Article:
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Unintended Effects of Genetic Manipulation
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Flavonol-enriched tomatoes had altered levels of at least fifteen other substances.

Manipulated Organism: Tomato (Lycopersicon esculentum mill.).

Inserted Transgenes: LC and C1 regulatory genes from maize; promoter not mentioned.

Goal: Transgenic tomatoes that overexpress the LC and C1 genes and therefore produce more flavonols (flavonoid glycosides), which are antioxidants. This study investigated, through metabolic profiling, whether the genetic manipulation brings about other changes in substances as well.

Intended Effect: There was a greater than ten-fold increase in the amount of flavonols.

Unintended Effects: The amounts of at least fifteen other substances were altered (in statistically significant amounts). For example, there was two to three times less citric acid, sucrose, and phenylalanine, and two to three times more trigonelline (an alkaloid) in the transgenic tomatoes.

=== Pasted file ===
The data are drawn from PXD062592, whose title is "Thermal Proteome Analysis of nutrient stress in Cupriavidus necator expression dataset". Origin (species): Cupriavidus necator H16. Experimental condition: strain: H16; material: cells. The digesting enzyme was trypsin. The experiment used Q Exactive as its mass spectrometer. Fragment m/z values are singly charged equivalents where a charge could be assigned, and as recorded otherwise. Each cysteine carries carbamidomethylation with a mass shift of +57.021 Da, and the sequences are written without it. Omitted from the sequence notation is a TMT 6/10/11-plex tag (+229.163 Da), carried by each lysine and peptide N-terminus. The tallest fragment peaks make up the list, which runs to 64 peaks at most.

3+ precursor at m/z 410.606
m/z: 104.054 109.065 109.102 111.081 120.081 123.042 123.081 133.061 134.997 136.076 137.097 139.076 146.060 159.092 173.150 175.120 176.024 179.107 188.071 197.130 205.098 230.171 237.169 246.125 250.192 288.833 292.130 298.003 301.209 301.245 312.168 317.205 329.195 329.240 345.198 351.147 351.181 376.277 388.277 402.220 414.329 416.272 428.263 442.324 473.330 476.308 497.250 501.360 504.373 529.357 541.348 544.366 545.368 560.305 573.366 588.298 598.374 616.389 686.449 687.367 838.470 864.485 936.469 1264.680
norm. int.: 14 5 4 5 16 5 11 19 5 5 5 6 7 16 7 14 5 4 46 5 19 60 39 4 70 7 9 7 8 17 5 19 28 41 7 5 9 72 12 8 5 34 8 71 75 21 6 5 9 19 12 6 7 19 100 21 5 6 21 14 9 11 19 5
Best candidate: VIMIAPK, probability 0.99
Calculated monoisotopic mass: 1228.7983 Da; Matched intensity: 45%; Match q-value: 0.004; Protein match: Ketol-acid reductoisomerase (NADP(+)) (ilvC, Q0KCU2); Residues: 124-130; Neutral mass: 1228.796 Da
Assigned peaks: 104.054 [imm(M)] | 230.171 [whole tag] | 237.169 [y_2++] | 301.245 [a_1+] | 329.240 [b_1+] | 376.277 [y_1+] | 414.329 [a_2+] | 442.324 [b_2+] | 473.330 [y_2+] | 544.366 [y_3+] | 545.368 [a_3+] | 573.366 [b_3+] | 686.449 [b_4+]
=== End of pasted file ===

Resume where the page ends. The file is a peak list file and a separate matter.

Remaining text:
Additional Comments: The transgenic plants and the nontransgenic controls were "grown side-by-side in a glass house under hydroponic conditions with identical treatments (nutrients, light, etc.)." The authors call the changes in the amounts of nontarget substances "minor" since they were within the "natural variation that would be observed in a field-grown crop." Of course, this conclusion assumes that the transgenic plants, which show these differences under controlled conditions, would vary under field conditions in the same way as unmanipulated plants. There is no evidence that this is the case.

Source: Le Gall, G., I. Colquhoun, A. Davis, G. Collins et al. (2003). "Metabolite Profiling of Tomato (Lycopersicon esculentum) using 1H NMR Spectroscopy as a Tool to Detect Potential Unintended Effects Following a Genetic Modification," J. Agric. Food Chem. vol. 51, pp. 2447-56.

Author Affiliations: Institute for Food Research, UK (see below), and Unilever Research, UK.

Funding: Institute of Food Research, UK (according to its website: a "not-for-profit company with charitable status" sponsored by the Biotechnology and Biological Sciences Research Council, which is the UK's principal public funder of basic and strategic biological research) and Unilever Research (Pharmaceutical Company), UK.

Product Status: Not on the market as of 2008.

Copyright 2008 The Nature Institute.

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